Another consideration is that project management and collaboration tools that span multiple departments will certainly affect unarguable martech. For example, if the sales department needs a landing page on the website, that may likely come through a project management system.
While a debate if a system is martech or not is an important topic to explore, it is also crucial to understand that the implications of this debate are broader than this one question.
Presenters often get caught up in their subject matter and forget some of the basics that allow for clear informative presentations. If you’re getting ready to present a session at a virtual event or a webinar, here are some tips to keep in mind.
1) Get the audience’s attention by starting with an interesting fact or stat that encapsulates what the presentation is about.
2) Keep your presentation topic narrow in focus. You can’t teach someone everything they need to know about a broad topic in one 30 or even 60 minute presentation. The more specific the topic of your presentation is, the more likely you’ll deliver on what you’ve promised to teach.
3) Skip the background and get to the meat of the presentation. If someone has chosen to come to your session or webinar, they usually understand or have experienced the problem. So skip the details about why the topic is important (they know) and jump straight to the solutions you’re teaching.
4) Keep the words on the slides to a minimum and use graphics to illustrate the point. It’s been said before but it’s hard to do. The words and graphics on your slides should illustrate and enhance what you’re saying, not serve as a script. If you want your audience to have more details, provide them with separate document or handout.
5) Keep your presentation very actionable. For most event and webinars presentations the attendee wants to walk away with a new tip or technique they can use to improve their business. Providing step-by-step instructions or a framework are often successful ways of doing that.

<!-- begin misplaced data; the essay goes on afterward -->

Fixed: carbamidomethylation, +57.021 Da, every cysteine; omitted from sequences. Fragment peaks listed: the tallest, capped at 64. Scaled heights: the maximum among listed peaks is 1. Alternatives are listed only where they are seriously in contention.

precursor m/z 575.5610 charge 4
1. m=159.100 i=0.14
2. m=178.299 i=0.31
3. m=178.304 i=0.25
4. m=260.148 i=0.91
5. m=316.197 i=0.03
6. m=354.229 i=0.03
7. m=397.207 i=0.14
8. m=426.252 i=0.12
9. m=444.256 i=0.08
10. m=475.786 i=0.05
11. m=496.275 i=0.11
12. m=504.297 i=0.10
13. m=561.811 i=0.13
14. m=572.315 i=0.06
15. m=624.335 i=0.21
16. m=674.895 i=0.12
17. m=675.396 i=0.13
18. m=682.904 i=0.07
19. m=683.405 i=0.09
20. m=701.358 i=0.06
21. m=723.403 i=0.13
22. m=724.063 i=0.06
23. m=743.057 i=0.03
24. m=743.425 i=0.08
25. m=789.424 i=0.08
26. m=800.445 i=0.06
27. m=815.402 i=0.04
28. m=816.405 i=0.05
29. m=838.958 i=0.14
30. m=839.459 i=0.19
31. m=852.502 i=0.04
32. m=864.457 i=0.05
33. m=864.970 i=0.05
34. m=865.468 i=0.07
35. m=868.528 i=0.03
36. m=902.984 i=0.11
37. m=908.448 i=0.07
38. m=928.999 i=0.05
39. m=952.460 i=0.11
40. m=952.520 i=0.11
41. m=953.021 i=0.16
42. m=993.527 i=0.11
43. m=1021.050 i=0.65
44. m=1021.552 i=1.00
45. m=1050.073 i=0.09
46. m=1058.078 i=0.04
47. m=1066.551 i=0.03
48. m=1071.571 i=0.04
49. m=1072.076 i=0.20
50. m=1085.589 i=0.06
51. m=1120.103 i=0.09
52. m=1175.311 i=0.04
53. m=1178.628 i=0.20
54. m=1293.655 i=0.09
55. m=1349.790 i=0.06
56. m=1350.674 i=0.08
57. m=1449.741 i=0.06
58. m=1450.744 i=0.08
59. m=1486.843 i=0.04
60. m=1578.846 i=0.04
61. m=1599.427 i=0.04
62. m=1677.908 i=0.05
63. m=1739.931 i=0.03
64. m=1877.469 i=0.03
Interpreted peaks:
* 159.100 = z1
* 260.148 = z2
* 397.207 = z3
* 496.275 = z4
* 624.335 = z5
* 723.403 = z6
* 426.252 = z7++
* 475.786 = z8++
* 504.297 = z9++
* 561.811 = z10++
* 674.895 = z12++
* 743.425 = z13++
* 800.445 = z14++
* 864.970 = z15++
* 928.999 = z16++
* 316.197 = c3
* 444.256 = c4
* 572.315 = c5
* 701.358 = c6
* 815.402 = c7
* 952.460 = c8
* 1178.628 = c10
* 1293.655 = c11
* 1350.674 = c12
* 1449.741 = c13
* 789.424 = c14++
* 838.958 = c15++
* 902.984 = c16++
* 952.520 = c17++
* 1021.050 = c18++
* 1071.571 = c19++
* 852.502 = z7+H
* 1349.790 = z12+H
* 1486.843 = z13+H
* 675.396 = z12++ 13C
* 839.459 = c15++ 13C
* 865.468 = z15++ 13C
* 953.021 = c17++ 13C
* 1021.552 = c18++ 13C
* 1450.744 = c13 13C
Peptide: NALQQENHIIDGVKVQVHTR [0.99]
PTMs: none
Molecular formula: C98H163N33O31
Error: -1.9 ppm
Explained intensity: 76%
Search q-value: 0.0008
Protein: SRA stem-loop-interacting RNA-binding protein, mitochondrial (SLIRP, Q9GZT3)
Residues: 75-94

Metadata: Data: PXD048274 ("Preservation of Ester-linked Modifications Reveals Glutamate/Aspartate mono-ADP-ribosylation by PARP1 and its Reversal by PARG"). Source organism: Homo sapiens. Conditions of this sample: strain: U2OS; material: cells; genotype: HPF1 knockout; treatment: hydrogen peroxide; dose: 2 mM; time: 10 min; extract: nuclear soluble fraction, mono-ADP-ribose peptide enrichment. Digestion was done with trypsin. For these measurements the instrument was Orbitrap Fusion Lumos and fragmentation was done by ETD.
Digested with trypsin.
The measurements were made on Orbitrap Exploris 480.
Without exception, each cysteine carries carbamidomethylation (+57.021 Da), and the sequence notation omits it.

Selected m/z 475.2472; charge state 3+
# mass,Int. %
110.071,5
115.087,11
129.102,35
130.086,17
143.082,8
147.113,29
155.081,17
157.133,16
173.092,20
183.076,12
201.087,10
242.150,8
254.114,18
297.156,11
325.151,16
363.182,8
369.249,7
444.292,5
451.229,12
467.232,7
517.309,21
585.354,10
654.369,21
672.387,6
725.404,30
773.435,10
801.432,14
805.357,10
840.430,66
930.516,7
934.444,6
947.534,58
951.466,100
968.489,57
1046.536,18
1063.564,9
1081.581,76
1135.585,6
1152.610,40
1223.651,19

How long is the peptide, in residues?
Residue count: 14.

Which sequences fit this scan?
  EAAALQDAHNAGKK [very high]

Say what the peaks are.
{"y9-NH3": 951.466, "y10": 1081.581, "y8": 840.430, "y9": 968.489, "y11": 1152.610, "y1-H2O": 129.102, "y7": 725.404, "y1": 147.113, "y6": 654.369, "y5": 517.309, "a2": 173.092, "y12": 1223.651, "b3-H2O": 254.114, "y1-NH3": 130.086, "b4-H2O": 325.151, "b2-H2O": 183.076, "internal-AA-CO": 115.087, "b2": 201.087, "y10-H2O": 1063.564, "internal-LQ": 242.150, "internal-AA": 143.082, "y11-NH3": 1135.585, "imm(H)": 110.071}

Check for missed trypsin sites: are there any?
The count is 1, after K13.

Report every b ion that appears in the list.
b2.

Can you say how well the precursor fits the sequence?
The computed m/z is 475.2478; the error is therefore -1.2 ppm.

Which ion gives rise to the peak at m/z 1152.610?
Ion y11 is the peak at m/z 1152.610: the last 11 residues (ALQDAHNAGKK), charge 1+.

6) Leave your audience with a summary or next steps. Don’t make your viewers work hard, leave them with a list of things to get started implementing what you just taught them.
Infutor scales its consumer insight capabilities
In the latest contribution to solving the consumer identity puzzle, consumer data management company Infutor today announced a new product, Total Consumer Insights (TCI). TCI aggregates privacy-compliant behavioral and household attributes on 266 million US consumers and 120 million households. The scale of the data-set is comparable to the U.S. consumer data-sets maintained by Epsilon and Experian, and it incorporates predictive attributes such as age, household income and gender, as well as behavioral signals.
“Infutor has been kind of behind the scenes of many of the data compilers and aggregators that are out there,” said Senat. “Now we’re moving a little bit more downstream, focusing our products, and the deployment of said products, more toward the brand and the agency.” TCI is explicitly viewed, therefore, as competitive with other products in the market. “Historically, Infutor has been very good at standardizing, cleansing and enriching data, and we’ll continue to do all of those things,” said Zora Senat, SVP of Marketing and Partnerships, “but beyond that we want to complete the cycle and move into activation and measurement.”
Why we care. Infutor’s new product is yet another piece in the complex jigsaw puzzle of consumer identity. It’s part of the trend of leaning heavily on first-party data profiles, while attaching demographic and behavioral signals to those profiles. The message heard from many sides right now is that first-party data, for all its limitations, will be the bedrock of marketing going forwards.
Integrate launches the Demand Acceleration Platform